REPLICAS OF THE 1920's

1929-2 cylinder Hart-Parr

Courtesy of Percy L. Dezotell, 254 Elma Avenue, N. E., Salem, Oregon 97301.

Percy L. Dezotell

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254 Elma Avenue, N. E., Salem, Oregon 97301.

(A former farm boy brought up on a Saskatchewan farm)

1929-2 cylinder Hart-Parr 12-24 owned and restored by Percy.

I have a miniature farm display that I made by hand, showing how we farmed during 1920 to 1930.

My father and I farmed quite big in the 1920s. Most farms were a half section, but we farmed around one and a half sections, mostly with horses until 1920 when we purchased a 10-20 Titan to do the heavy work. In those days he and I did a lot of spring plowing and the Titan was used all year round for the spring field work and the summer fallowing. The Titan was hitched to a binder during harvest and on the belt for threshing. Dad custom threshed, so it had quite a work-out and in the winter he did custom feed chopping.

1934-4 cylinder Hart-Parr 28-44 owned and restored by Percy. 12 x 24 in background.

The first separator that I remember Dad purchased was an Aultman-Taylor in 1920. In 1921 he bought a 24 x 36 Waterloo separator. In 1926 he traded the Titan engine in on a 16-30 Eagle Tractor, which was used the same as the Titan had been. In 1928 he traded the Eagle and the Waterloo separator in on a 18-36 Hart-Parr and 28 x 48 Belle City separator.

There was a big crop in 1928, but there was lots of straw and the grain froze. It was poor quality 6 and feed. The price was very poor. I ran both ends of the machine. We had six bundle teams and Dad hauled grain with a one-ton Star truck. We really put through a lot of straw! It was yielding 40 to 50 bushels per acre. We did a lot of custom threshing and threshed long after freeze-up.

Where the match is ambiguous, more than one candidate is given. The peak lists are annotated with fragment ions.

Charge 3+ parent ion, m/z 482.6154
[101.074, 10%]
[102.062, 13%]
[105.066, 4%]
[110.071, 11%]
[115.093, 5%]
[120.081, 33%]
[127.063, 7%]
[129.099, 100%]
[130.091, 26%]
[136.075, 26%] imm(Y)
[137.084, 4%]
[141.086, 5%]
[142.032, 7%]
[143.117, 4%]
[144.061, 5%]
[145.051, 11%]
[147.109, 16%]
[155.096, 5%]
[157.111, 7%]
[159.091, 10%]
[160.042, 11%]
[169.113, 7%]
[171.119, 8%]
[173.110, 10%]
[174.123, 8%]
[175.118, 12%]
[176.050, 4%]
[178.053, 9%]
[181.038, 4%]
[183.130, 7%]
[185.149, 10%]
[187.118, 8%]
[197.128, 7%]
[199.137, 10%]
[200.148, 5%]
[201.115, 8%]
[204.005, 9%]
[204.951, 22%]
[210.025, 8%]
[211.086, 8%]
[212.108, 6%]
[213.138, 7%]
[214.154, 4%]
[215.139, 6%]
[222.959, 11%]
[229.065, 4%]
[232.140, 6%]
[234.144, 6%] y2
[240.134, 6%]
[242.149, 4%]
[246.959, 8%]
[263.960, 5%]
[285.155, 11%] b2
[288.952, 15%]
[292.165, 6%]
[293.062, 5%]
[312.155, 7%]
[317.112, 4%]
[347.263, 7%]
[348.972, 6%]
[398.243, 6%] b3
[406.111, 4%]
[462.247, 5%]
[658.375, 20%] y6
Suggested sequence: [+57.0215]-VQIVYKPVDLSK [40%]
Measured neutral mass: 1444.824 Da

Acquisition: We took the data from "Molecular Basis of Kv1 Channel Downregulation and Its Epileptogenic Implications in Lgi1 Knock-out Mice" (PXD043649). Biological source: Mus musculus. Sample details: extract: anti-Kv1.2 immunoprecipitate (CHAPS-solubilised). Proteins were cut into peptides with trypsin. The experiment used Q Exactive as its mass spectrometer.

This display represents what took place on a farm in a crop season. Also, it is spread over a 10-year period from 1920-1930, when horses and small gas tractors were used together. It is set up to show preparing the soil for spring seeding and summer fallowing. In the summer we used the moldboard plow, the one-way discs and the cultivator. During harvest, it shows the horses on the binder, bundle wagons and grain wagon.

I have 60 head of horses and mules in this display, hitched to different pieces of machinery and a few in the corral. Actually, we never had many horses at a time, but kept them busy all year on different types of machinery. However, I made enough to display the whole crop season at one time.

The farm buildings are replicas of our home farm buildings. The windmill by the barn is powered by electric motor and pumps water while on display. The horses are whittled out of balsa wood and painted. The machinery is made of metal and most of it works, as it did in those days. Everything is made on a scale of ? inch per foot.

This particular picture was taken at Saskatoon, Saskatchewan, Western Development Museum, while it was on display July 1-6, 1968 for the Pion-Era celebration. I also displayed there in 1964, 1965, and 1970.

One of William J. Mayberry's collection of Oil Pulls at the Northeast Nebraska Threshers Reunion in Niobrara, Nebraska in September 1971.

The following article was sent to us by Paul M. Banta, 5251 Pontiac Lake Road, Pontiac, Michigan 48054. We thank The Pontiac Press newspaper for their permission to reprint article and picture--Anna Mae.